Lively roots music and a family-friendly camping experience in the beautiful Shenandoah Valley of Virginia give the Appaloosa Music Festival a communal, “barn-raising feel,” organizers say. In fact, the two main stages, constructed from reclaimed lumber, resemble old Virginia barns.
The fourth annual festival is Aug. 31–Sept. 2 (Labor Day weekend) at Skyline Ranch Resort in Front Royal, 75 miles west of Washington, D.C.
Overlooked by Signal Knob mountain, the festi- val site at 751 Mountain Road has a mixture of flat and rolling meadows and forested RV camping areas. A gently sloping amphitheater in an open field faces the stage.
Last year’s event drew 6,000 attendees despite a day of rain. Even more are expected this year since the festival was selected for the 2018 Virginia is for Music Lovers grant. The Virginia Tourism Corporation’s sponsorship program seeks to build Virginia’s reputation as a music destination.
Festival host is Scythian, a Washington-based nationally touring Celtic roots band. The Washington Post has called Scythian “Washington D.C.’s most energetic and eclectic band,” and iHeart- Radio said “Scythian has reinvented folk rock in America.”
Brothers Alexander and Danylo Fedoryka, Scythian’s frontmen and Front Royal natives, founded the festival.
Appaloosa features 20 bands, considered to be rising stars in the bluegrass, Americana, and Celtic styles of music. Most are touring bands from across the country, along with a few regional acts.
In addition to headliners Scythian, Gaelic Storm, and Mandolin Orange, the lineup includes Town Mountain, Humming House, Six-String Soldiers, Karikatura, Fireside Collective, Upstate Rubdown, The New Familiars, The Gina Clowes Project, Cake for Dinner, Tajci, The Hillbilly Thomists, Ben-David Warner, Will Overman, Mountain Duo, Jack Dun- lap Band, Kentucky Avenue, and The Williams Brothers Band.
Highlights include an indoor late-night jam with festival artists and a military salute led by Six-String Soldiers.
A welcome stage at the festival entrance gives young acts a chance to perform.
The VIP experience for attendees has been enhanced this year with a shade tent and viewing area and air-conditioned restrooms near the main stage.
The festival also offers a craft and vendor village with local cuisine, and a beer garden featuring Virginia craft beers and wine. A kids’ zone has bounce houses, face-painting, and music programs.
Information on the festival’s artists and a variety of ticket options can be found at appaloosafestival.com. Ten percent discounts are available for active duty military and veterans, and admission is free for children 12 and younger. On-site accommodations include chalets, cabins, RVs, and tent camping.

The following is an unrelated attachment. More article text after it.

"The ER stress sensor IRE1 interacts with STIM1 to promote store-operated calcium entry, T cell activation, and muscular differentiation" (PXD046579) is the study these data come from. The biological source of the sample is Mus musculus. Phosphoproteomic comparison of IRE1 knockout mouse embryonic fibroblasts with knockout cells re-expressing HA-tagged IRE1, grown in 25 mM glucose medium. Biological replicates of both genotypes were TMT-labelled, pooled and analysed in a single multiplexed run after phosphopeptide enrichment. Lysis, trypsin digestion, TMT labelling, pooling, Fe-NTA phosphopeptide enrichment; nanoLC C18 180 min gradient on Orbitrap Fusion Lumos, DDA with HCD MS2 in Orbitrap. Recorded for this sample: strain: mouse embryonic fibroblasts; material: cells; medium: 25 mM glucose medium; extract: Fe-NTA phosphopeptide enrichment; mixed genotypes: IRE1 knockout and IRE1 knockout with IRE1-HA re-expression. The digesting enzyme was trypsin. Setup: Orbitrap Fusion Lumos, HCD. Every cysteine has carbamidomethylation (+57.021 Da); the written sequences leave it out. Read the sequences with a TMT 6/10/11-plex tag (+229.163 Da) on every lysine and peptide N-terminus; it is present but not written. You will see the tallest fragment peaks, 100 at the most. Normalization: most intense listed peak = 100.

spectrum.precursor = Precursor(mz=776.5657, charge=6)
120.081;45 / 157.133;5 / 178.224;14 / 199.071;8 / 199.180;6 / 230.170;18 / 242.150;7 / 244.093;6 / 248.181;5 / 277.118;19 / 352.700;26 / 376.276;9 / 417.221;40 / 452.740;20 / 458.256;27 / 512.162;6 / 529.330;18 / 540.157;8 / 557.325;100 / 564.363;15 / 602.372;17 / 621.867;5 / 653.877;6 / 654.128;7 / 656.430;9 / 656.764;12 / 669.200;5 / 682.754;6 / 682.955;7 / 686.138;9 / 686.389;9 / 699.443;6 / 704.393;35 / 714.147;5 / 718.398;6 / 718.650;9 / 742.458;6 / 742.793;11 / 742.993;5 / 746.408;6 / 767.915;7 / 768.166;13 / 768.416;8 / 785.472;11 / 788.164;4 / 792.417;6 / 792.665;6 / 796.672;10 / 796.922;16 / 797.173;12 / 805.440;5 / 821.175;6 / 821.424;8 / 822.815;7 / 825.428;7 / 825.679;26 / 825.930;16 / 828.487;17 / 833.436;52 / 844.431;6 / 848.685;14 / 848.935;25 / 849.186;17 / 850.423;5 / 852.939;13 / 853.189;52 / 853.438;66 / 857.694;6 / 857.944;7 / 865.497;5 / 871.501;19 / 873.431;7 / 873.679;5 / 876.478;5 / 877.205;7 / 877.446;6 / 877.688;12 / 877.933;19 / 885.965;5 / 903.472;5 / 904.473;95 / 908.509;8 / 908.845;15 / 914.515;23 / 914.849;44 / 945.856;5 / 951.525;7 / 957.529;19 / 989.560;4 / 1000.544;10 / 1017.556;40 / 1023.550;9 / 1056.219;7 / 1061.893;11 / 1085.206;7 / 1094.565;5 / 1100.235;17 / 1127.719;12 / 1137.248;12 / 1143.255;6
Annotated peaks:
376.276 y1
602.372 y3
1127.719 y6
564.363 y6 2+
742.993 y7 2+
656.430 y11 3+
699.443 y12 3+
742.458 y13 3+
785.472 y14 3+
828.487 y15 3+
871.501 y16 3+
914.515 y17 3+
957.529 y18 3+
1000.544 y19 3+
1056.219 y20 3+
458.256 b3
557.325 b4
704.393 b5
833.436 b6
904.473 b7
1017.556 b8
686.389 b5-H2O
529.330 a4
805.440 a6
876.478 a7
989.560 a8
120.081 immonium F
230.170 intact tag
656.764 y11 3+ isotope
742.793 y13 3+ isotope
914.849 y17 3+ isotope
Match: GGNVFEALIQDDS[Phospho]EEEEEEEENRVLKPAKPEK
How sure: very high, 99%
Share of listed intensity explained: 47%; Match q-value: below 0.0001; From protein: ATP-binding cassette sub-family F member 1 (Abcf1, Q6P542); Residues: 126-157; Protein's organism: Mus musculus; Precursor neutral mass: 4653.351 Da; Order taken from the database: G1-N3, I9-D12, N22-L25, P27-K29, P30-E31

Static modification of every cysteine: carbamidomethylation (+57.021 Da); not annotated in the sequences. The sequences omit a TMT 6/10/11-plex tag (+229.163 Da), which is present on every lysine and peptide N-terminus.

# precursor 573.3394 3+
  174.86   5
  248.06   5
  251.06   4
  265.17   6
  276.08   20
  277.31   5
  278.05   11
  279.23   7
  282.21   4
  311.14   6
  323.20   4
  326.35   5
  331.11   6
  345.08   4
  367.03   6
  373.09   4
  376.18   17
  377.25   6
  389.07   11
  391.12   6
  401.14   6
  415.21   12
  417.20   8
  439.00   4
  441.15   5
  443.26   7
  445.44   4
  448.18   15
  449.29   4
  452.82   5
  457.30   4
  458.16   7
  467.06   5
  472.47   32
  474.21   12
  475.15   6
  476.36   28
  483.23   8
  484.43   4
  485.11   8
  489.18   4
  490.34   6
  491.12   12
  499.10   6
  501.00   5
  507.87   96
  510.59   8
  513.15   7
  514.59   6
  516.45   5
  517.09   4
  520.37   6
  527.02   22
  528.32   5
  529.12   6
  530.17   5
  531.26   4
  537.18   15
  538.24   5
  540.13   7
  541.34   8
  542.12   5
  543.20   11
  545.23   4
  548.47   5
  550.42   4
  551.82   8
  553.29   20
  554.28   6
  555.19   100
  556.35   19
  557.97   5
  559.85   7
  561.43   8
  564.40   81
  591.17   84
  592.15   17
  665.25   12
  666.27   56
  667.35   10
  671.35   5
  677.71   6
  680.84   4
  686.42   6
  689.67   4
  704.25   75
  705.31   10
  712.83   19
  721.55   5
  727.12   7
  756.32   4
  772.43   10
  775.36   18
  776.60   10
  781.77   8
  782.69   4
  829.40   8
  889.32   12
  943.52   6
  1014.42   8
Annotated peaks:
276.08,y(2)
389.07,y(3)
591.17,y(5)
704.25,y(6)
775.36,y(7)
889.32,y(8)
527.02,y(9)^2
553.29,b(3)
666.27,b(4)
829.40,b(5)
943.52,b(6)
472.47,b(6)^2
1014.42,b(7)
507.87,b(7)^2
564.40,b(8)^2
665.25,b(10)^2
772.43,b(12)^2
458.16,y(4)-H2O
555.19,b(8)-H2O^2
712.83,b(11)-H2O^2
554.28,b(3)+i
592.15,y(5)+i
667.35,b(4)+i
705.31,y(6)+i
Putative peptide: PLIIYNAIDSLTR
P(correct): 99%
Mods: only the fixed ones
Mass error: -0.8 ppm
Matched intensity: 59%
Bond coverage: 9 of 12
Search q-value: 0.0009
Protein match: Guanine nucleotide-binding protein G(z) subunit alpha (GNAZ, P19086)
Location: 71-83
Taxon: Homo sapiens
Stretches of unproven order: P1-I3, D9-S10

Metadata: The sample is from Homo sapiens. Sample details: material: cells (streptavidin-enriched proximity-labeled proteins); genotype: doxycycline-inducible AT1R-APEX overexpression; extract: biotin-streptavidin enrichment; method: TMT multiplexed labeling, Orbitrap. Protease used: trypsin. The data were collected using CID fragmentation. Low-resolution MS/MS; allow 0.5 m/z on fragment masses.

Hiking, canoeing, fishing, biking, and horse- back riding opportunities are nearby. And, if you want to extend your weekend, the resort is just
5 miles from the entrance to Skyline Drive and George Washington National Forest.
Spirit of togetherness
A sense of community is important to Appaloosa organizers. Organizers purposely created an envi- ronment that appeals to all ages.
“Whether you’re a kid, a college student, young adult, or senior citizen, every demographic finds a home at Appaloosa,” said festival director Brian Lowman.
In addition, Lowman said the goal is to treat everyone at the festival with hospitality. “From our guests, to our artists, to our volunteers, we want to make everyone feel special at Appaloosa.”
The festival layout adds to the communal feel, according to Fedoryka. Activities are contained within one area, with the music, a children’s play area, and VIP camping in close proximity. The beer garden envelopes the entire grounds, rather than being relegated to the side.
“It is not uncommon to see a group of (beer-sipping) dads watching their kids in the kids’ zone while the moms are dancing at the front of the stage,” said Fedoryka.
The collaborative spirit extends to the guest jam tent and music workshops presented by the Appaloosa Blue Ridge Arts Foundation.
Fedoryka said the “heart and soul” of Appaloosa are the 120-plus volunteers who support the festival. “Their generosity of spirit pours over into the festival atmosphere and jumpstarts the spirit of togetherness which has touched Appaloosa attendees the last three years.”
Lowman said the festival is just a short drive from Washington but “really a world away.”
He said people have many reasons to attend. “It’s a special experience — a gathering of old friends, a family reunion, a college reunion, a place to discover the next Grammy Award-winning music act, a weekend to just let your hair down, kick up your heels and dance, and raise a glass to one another.
“You’ve never experience such a joyful good time as you will at Appaloosa. Truly, it’s ‘music among friends.’”
What: Appaloosa Music Festival
When: Aug. 31–Sept. 2